Ladies and Gentlemen
I would like to extend a warm welcome to you to the International Traffic Forum, which we are holding here on the occasion of the 40th anniversary of Hupac. Many of you have traveled long distances to arrive here: from Denmark, Great Britain, France, Spain, Poland, Russia and numerous other countries. Many of you came by plane. You were able to choose from between various airline companies, at different conditions and prices, but with uniform operating and safety standards.
Now imagine that there are a number of private and independent airline companies, which you would like to use to fly to Lugano or Malpensa, but they cannot land there, because the infrastructure, that is the airport, belongs to a national airline, in other words, the direct competitor. Imagine that your private airline company succeeds in spite of that in getting a slot at the airport, but the plane cannot start because when and whether it will be fueled is uncertain. You may have to wait days in some planes, because the slots are assigned by competitors or their subsidiaries. If you actually get into the air, you might have to land at the border due to social regulations and the consequently limited number of a maximum of two nights in a foreign country, so that the pilots can return to their place of residence on the same evening. Then you might have to fly with trained but not tested pilots in certain countries, in which only national airlines may train pilots. In addition, private airline companies cannot fulfill the training stipulations set by the national airline companies, because the simulators produced by the main competitor cost several million and are not supplied to competitors. In many countries, private airline companies cannot even complain, because the regulators responsible do not have authority to make decisions and belong to the transport ministry, which also monitors the national airline company.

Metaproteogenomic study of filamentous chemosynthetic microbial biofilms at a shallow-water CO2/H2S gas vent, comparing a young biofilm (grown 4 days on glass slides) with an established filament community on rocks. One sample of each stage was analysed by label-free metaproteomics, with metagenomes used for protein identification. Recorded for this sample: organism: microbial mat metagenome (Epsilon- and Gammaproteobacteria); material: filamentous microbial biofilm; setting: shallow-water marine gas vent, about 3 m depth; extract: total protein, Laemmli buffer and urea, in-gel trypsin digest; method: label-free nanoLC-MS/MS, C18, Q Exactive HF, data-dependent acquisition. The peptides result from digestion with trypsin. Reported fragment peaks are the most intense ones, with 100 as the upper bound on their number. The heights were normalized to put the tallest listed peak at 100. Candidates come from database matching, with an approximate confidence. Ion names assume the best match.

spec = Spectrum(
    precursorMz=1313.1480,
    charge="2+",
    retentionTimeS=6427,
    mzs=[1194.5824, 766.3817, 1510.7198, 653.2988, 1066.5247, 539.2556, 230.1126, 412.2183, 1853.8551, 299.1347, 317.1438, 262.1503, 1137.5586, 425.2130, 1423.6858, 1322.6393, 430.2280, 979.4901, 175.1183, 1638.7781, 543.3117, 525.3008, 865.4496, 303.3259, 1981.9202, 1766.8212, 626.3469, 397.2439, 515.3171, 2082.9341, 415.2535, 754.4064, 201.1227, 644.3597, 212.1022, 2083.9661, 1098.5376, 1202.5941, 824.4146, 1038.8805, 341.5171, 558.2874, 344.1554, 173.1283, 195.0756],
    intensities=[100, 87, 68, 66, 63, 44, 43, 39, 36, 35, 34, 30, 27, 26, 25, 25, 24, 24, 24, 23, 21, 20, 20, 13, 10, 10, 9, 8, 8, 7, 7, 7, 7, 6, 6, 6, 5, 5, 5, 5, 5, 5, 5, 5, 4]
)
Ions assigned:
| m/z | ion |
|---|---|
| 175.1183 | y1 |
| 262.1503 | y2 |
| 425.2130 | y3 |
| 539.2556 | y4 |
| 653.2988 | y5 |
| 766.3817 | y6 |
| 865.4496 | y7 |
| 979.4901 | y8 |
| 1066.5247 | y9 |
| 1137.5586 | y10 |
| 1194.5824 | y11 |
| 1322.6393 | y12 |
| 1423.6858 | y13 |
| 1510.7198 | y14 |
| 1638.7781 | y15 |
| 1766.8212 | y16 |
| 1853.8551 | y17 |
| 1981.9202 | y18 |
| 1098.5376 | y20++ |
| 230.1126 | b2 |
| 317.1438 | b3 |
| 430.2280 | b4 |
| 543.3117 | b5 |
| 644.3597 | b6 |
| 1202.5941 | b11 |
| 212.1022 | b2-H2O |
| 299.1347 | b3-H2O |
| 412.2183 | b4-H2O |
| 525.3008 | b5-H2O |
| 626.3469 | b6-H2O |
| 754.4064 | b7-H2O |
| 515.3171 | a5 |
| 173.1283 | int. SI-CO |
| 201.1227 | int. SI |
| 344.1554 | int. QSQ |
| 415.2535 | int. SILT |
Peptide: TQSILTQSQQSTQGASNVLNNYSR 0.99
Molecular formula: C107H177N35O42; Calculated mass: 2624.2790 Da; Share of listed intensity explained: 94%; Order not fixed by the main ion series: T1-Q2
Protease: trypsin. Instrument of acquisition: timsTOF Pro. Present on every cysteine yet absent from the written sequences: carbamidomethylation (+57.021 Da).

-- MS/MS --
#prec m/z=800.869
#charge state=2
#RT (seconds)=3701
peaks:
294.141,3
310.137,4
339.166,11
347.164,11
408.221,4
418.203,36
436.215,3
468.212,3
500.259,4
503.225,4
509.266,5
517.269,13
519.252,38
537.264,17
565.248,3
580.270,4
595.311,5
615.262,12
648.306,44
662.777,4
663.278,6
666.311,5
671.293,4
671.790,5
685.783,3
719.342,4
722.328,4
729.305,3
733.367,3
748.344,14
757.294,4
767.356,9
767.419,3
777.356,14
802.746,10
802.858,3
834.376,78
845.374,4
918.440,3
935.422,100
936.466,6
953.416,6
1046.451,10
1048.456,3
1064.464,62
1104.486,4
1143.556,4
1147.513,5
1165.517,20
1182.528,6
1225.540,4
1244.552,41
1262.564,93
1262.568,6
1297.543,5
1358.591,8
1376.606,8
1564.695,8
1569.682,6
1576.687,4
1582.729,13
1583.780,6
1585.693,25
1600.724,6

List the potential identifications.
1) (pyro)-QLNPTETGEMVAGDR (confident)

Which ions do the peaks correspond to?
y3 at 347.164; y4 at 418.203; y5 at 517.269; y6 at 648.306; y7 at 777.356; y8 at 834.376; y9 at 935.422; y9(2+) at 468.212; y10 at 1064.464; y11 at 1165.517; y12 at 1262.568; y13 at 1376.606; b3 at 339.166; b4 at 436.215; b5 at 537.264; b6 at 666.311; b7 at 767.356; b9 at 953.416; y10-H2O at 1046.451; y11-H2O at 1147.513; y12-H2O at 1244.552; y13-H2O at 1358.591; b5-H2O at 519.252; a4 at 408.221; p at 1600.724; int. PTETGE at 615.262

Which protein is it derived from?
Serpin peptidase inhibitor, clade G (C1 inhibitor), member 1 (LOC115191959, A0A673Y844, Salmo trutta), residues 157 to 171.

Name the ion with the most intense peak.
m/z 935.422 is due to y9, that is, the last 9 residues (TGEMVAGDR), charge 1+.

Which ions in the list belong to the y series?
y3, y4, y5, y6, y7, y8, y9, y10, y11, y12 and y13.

Do you find this description grotesque? Then welcome to our transport forum on the topic of rail liberalization. Sixteen years after signing of the EC guideline 91/44, eight years after the 1st rail reform took effect in Switzerland, and five years after the 1st rail package of the EU took effect, freight trains travel on Europe's rails at conditions, under which you would certainly never fly.
But it all started in such a promising manner. The policy of Switzerland and the EU for shifting transport is based on three principles:
Rail liberalization as a central tool of this transport policy should ensure that different rail companies can operate independently on a neutrally managed rail network and compete fairly. We know that this stimulates the market from experience in airline transport:
- air passengers can choose from a wide selection of products,
- they pay low prices.
- an increasing number of people are flying increasingly often.
It is good that rail freight transport is also assessed positively with respect to the environment and social issues compared to other means of transport, with less energy consumption and use of area, fewer CO emissions and a high degree of transport safety.